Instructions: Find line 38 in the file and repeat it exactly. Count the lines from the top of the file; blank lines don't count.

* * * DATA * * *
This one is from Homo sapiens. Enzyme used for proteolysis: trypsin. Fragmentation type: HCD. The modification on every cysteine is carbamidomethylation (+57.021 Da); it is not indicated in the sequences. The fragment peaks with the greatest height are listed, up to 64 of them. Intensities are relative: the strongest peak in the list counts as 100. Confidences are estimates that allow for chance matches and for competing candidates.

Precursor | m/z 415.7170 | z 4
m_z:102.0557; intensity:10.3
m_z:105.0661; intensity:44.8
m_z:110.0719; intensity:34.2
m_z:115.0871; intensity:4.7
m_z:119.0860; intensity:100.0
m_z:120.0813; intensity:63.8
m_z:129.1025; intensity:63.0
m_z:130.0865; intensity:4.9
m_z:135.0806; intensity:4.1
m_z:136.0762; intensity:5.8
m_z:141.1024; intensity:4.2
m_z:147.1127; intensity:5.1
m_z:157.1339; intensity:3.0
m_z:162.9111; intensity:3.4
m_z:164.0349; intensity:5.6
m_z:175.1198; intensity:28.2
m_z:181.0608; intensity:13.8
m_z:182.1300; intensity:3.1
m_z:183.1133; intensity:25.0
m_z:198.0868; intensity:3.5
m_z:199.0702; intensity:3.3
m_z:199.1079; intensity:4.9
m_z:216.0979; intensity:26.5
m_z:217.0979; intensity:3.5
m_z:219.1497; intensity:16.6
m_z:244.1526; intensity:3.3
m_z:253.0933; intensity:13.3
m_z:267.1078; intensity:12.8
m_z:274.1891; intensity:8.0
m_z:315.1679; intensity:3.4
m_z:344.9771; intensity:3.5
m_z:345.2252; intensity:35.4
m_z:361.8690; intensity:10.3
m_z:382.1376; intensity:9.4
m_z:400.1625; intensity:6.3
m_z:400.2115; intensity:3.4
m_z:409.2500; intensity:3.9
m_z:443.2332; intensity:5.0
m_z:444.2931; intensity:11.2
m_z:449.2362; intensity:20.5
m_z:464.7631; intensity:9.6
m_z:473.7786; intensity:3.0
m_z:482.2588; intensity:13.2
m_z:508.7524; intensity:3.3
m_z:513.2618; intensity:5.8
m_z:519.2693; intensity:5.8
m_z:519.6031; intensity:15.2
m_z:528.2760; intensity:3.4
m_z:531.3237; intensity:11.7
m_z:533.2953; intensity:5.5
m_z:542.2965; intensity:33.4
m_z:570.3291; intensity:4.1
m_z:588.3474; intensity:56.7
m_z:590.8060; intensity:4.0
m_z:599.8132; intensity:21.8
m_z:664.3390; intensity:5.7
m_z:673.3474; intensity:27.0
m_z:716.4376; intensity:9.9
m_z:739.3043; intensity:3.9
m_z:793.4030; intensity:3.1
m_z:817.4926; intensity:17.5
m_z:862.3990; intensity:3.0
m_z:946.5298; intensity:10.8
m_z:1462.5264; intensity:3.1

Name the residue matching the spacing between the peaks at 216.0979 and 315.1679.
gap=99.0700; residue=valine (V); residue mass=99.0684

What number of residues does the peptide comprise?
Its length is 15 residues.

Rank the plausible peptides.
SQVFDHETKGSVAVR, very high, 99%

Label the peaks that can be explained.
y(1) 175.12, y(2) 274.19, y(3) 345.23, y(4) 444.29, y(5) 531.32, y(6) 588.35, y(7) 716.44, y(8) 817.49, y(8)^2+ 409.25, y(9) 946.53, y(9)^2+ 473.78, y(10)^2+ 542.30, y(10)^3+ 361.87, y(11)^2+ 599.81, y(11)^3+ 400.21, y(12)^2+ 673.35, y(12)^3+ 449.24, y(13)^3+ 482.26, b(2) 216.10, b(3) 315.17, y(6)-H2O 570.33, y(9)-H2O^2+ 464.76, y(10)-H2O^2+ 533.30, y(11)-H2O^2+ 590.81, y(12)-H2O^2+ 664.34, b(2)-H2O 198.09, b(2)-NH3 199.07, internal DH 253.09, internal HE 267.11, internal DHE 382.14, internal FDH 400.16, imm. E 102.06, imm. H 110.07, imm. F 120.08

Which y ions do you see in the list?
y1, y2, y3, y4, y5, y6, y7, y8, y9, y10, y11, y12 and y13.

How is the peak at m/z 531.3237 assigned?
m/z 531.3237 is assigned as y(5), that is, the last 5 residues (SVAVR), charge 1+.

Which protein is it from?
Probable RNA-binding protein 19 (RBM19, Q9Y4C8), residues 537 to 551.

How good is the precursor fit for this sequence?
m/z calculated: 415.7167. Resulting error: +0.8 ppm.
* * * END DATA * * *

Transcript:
m_z:400.2115; intensity:3.4